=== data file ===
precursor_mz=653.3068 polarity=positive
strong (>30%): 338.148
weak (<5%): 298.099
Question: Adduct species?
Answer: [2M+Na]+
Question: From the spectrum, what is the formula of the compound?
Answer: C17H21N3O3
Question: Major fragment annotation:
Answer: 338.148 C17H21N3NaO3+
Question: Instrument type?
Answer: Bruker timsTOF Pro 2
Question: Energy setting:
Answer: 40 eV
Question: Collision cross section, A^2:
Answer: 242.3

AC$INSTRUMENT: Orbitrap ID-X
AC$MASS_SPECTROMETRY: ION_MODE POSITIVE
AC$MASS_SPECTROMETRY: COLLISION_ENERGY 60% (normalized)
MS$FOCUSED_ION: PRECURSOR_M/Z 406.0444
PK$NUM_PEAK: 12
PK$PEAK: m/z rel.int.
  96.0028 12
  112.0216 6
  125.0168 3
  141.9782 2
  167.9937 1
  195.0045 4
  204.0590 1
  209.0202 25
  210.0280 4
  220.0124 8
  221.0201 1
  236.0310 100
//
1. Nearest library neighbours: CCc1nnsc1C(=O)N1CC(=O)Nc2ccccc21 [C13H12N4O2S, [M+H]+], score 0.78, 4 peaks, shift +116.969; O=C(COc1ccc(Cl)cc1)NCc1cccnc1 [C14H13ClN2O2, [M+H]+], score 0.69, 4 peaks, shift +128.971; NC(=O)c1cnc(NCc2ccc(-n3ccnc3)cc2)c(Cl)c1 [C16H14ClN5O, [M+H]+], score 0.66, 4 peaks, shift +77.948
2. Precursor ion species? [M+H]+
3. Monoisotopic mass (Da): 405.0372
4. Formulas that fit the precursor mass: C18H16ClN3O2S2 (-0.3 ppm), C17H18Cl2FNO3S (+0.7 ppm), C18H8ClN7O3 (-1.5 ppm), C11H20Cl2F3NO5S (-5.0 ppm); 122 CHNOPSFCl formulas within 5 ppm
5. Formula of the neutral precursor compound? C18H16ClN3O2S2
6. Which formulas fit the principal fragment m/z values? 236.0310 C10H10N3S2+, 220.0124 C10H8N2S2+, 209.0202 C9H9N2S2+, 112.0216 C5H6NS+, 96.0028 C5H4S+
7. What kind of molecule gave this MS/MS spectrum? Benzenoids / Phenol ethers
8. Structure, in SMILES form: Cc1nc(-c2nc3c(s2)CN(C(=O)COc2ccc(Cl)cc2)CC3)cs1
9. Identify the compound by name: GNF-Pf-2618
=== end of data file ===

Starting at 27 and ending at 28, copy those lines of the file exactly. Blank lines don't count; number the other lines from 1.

  195.0045 4
  204.0590 1